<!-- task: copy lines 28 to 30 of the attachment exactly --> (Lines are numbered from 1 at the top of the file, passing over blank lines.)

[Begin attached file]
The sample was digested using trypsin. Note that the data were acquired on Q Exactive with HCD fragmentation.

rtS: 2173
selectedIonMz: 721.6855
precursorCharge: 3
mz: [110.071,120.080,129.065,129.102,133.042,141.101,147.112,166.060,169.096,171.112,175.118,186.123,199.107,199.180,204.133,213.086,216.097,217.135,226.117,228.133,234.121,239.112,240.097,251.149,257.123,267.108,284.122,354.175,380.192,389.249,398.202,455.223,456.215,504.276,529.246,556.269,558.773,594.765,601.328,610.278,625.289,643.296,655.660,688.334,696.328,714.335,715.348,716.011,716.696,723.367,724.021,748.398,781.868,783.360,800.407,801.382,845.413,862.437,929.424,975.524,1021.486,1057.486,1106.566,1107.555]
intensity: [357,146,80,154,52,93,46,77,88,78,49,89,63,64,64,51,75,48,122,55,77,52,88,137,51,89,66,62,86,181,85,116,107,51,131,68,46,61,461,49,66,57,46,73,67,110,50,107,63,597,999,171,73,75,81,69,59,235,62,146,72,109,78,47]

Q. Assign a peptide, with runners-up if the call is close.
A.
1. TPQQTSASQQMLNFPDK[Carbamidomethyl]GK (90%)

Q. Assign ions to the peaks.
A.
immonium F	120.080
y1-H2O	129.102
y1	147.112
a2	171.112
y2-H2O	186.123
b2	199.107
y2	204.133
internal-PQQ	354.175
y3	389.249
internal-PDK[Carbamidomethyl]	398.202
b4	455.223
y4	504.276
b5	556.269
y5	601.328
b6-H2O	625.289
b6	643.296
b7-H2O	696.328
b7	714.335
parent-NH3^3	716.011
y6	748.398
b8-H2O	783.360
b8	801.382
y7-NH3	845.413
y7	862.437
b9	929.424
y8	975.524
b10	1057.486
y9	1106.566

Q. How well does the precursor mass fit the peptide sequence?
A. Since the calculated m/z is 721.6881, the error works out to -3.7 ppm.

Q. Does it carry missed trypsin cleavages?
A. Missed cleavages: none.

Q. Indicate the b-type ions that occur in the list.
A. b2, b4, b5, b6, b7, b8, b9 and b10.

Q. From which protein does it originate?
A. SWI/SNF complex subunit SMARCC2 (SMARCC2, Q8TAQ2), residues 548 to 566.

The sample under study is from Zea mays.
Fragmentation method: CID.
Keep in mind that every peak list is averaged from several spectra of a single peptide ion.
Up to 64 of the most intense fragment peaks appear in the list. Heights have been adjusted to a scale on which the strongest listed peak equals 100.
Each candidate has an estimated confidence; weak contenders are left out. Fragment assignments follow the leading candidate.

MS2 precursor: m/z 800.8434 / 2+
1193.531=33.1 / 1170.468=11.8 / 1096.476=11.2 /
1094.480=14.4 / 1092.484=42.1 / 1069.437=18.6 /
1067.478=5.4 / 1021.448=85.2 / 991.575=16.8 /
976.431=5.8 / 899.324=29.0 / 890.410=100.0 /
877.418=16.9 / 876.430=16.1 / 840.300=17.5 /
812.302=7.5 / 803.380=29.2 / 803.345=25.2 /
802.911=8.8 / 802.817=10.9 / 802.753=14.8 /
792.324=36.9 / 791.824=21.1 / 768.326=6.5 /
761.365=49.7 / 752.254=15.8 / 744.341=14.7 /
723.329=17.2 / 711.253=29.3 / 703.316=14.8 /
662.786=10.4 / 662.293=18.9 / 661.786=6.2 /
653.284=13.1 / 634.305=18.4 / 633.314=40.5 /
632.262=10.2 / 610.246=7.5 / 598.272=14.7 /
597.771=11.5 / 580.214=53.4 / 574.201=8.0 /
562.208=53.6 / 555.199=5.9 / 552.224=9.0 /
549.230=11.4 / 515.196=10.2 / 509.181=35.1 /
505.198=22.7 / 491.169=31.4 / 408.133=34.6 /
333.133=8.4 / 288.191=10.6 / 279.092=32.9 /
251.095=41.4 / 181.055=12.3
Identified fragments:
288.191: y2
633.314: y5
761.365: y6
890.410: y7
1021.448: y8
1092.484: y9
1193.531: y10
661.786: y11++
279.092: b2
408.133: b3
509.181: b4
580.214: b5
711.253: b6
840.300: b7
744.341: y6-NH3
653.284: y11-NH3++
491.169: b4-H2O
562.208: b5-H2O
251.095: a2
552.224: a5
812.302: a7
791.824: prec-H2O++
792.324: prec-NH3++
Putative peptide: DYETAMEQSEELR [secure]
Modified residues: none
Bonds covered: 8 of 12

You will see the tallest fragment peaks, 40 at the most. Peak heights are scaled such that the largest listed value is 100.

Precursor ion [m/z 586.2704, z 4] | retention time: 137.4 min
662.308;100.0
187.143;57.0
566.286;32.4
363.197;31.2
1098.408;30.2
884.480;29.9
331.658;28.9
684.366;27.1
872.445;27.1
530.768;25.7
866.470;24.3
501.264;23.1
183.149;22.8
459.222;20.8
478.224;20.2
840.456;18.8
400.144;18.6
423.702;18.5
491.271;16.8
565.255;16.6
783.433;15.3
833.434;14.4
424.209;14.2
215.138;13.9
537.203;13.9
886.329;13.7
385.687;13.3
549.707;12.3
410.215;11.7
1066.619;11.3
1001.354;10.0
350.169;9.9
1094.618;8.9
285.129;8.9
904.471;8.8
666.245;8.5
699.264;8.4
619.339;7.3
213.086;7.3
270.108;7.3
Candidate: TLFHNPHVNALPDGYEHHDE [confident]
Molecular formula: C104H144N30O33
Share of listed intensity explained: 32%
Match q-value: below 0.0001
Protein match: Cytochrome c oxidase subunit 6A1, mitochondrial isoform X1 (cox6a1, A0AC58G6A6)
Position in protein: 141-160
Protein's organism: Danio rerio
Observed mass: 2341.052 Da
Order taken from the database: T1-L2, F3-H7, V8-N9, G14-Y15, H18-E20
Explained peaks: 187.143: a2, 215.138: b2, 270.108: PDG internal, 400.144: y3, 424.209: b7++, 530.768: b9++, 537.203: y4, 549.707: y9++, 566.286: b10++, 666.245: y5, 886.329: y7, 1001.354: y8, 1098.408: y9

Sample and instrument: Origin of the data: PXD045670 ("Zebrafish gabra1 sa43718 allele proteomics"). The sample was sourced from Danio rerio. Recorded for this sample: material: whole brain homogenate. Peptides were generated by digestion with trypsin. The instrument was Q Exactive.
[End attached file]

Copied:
b7-H2O	696.328
b7	714.335
parent-NH3^3	716.011